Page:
Jonathan Trott, the former England batsman who's currently on tour with England Lions as batting coach, believes Test cricket is in good health. He also believes that playing the patient innings should not be going out of fashion anytime soon. In Wayanad for the four-dayer against India A, ESPNcricinfo caught up with him to talk long-format batting. Here's Trott on how the white-ball mindset affects young players, and the importance of getting the "basics" right.

You've been working with young batsmen here. A lot of them are free-flowing white-ball strokeplayers, naturally aggressive in their approach. Do you think that sort of approach will help their game in the long run in the longer format?
When I was growing up, it was all about the defence first. Nowadays these younger players play so much white-ball cricket apart from watching so much of it, because of how much it's available on television and highlight shows. But sometimes you need to practise the basics of defence just as much. I think it's a little bit of a role-reversal now. Our job as a coach is to remind them of the basics and help them work on the defence because at the younger age they seem to be more expansive. So I think as coaches, it's just as much our responsibility from the grassroots level to stress on the importance of defence.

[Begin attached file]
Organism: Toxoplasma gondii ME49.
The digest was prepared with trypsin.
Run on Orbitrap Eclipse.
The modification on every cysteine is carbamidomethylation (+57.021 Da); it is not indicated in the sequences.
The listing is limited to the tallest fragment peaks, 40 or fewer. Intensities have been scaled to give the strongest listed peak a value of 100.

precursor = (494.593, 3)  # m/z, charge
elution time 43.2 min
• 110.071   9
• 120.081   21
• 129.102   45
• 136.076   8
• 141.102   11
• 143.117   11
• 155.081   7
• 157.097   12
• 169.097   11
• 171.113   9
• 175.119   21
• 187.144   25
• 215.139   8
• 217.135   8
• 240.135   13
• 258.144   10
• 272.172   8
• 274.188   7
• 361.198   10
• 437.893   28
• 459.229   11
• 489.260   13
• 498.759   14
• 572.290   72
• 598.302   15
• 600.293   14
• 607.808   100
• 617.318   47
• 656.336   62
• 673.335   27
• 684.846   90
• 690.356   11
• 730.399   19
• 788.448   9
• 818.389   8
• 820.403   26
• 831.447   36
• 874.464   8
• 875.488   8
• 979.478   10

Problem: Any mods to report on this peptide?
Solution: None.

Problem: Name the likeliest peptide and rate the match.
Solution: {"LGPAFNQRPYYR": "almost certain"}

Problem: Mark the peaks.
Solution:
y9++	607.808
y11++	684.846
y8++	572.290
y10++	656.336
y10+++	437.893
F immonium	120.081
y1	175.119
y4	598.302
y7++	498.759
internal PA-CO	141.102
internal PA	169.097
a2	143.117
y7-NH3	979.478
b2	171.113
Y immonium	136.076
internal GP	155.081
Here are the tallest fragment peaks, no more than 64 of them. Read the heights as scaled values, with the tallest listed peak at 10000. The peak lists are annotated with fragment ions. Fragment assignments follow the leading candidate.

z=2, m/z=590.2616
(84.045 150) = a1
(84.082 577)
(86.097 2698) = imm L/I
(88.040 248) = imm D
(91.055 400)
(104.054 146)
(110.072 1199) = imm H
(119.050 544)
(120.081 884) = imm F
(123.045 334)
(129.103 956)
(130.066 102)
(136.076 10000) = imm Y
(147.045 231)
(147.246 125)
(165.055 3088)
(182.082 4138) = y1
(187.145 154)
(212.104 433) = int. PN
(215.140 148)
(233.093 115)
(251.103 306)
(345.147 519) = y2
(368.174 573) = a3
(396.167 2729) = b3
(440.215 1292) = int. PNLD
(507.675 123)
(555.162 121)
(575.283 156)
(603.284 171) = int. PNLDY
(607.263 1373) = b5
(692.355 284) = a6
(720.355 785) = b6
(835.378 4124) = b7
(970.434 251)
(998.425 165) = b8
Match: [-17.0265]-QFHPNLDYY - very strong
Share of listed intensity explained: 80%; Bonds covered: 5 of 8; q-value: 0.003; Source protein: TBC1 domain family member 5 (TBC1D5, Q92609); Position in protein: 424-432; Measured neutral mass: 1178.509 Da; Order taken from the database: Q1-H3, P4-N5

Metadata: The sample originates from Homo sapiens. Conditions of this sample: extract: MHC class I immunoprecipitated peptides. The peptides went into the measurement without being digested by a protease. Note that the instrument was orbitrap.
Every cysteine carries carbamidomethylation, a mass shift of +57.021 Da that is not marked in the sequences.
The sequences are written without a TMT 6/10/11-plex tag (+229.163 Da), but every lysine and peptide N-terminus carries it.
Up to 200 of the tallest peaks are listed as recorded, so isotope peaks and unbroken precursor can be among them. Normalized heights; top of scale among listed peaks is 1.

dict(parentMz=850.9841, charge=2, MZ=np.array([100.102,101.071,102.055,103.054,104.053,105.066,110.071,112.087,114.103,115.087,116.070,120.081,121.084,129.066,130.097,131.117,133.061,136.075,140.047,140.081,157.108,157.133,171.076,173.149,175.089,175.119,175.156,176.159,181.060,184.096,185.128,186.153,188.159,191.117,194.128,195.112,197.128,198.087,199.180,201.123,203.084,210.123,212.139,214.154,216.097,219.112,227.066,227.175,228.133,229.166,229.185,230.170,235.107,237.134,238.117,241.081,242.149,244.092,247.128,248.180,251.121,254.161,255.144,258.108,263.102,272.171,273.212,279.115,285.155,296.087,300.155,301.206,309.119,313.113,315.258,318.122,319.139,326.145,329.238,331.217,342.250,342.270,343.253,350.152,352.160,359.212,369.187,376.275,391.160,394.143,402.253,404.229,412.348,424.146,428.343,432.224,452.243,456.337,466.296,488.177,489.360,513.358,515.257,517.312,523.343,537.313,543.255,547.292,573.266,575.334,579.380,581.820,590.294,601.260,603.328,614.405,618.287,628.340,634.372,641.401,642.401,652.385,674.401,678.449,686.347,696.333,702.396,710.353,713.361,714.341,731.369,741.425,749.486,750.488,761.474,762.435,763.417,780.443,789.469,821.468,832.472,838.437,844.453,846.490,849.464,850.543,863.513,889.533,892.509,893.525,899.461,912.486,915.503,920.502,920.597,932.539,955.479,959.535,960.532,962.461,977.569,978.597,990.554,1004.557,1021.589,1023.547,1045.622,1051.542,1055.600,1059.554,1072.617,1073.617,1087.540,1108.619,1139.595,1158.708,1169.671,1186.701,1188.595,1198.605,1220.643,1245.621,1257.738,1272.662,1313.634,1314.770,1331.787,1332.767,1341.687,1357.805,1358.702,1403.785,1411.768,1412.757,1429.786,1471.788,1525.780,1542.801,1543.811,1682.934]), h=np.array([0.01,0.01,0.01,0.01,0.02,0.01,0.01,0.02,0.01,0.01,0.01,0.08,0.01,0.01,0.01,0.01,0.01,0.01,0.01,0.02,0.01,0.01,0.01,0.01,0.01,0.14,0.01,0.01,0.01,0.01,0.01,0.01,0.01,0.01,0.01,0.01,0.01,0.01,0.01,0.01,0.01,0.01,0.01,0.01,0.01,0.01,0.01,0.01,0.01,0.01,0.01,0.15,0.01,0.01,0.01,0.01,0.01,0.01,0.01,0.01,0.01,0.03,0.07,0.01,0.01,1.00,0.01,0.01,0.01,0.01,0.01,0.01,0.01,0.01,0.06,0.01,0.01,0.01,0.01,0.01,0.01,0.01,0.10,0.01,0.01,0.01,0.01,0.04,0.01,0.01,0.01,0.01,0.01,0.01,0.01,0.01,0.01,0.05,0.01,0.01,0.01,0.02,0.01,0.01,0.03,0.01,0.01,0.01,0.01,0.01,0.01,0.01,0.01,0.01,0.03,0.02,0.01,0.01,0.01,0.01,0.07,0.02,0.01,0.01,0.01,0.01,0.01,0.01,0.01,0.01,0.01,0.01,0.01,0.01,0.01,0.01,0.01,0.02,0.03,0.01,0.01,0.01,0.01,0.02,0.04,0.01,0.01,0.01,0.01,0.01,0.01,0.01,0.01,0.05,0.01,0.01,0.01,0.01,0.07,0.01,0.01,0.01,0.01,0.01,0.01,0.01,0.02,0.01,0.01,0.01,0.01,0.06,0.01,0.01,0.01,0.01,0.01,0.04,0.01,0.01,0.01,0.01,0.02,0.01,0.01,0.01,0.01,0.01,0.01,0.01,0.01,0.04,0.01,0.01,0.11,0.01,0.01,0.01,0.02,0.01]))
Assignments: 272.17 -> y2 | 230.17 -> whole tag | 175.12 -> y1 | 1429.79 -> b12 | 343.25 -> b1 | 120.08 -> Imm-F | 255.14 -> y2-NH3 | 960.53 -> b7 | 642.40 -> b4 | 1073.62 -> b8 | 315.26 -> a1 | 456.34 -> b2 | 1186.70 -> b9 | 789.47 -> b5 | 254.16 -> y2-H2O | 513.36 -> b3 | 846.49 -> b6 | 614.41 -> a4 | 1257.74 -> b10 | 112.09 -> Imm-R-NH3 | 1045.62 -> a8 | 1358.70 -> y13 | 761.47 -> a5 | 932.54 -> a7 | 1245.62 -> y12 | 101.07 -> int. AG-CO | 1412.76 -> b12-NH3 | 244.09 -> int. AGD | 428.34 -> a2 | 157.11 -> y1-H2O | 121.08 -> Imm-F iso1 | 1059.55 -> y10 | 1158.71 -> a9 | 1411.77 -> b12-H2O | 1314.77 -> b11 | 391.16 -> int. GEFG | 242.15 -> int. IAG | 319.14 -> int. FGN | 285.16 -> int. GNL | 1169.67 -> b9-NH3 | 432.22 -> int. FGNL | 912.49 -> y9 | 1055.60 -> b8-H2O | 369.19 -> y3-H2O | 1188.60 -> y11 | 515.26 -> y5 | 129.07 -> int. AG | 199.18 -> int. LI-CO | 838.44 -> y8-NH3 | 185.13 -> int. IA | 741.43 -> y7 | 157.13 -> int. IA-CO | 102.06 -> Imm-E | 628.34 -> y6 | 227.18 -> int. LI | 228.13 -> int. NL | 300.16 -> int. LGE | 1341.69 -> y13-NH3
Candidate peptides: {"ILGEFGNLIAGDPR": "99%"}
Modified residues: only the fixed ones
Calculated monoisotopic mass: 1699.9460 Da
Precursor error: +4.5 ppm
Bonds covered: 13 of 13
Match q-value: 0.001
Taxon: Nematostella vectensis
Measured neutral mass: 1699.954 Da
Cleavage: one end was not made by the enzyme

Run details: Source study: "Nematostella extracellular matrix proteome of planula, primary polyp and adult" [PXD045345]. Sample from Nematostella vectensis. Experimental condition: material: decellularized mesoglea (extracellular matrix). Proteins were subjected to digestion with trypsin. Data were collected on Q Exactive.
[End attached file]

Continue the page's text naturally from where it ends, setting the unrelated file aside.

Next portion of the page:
So is the limited-overs mindset coming in the way of Test batting?
Not at all. These days you see guys being more positive against spin and that comes from playing a lot of one-day cricket where they explore different options on how to hit boundaries and where they can hit spinners. Yes, that's probably not the traditional way how you play Test cricket. But I think exploring your options of hitting the spinners is just as important as your defence against them - the basics. Especially in subcontinent conditions, it is important. As a Test batsman, it's crucial to have a balance between both of that.

Test cricket hasn't changed too much, actually, apart from becoming a bit high scoring. But again the scoring is pretty similar to what we saw in the 2000s when the Australian team were pushing the scoring rate up because they had such good players. I think the better players you have the more the scoring rate is. Test cricket is sort of a hard game to predict. Anybody can win on a certain day. If you look all around the world, you see a lot more results in Tests. But you're also seeing a lot more teams at home dominate now, which is what is changing a little bit. But then again you saw India winning in Australia and England against Sri Lanka, of course. I think Test cricket is very healthy and is indeed in a good state.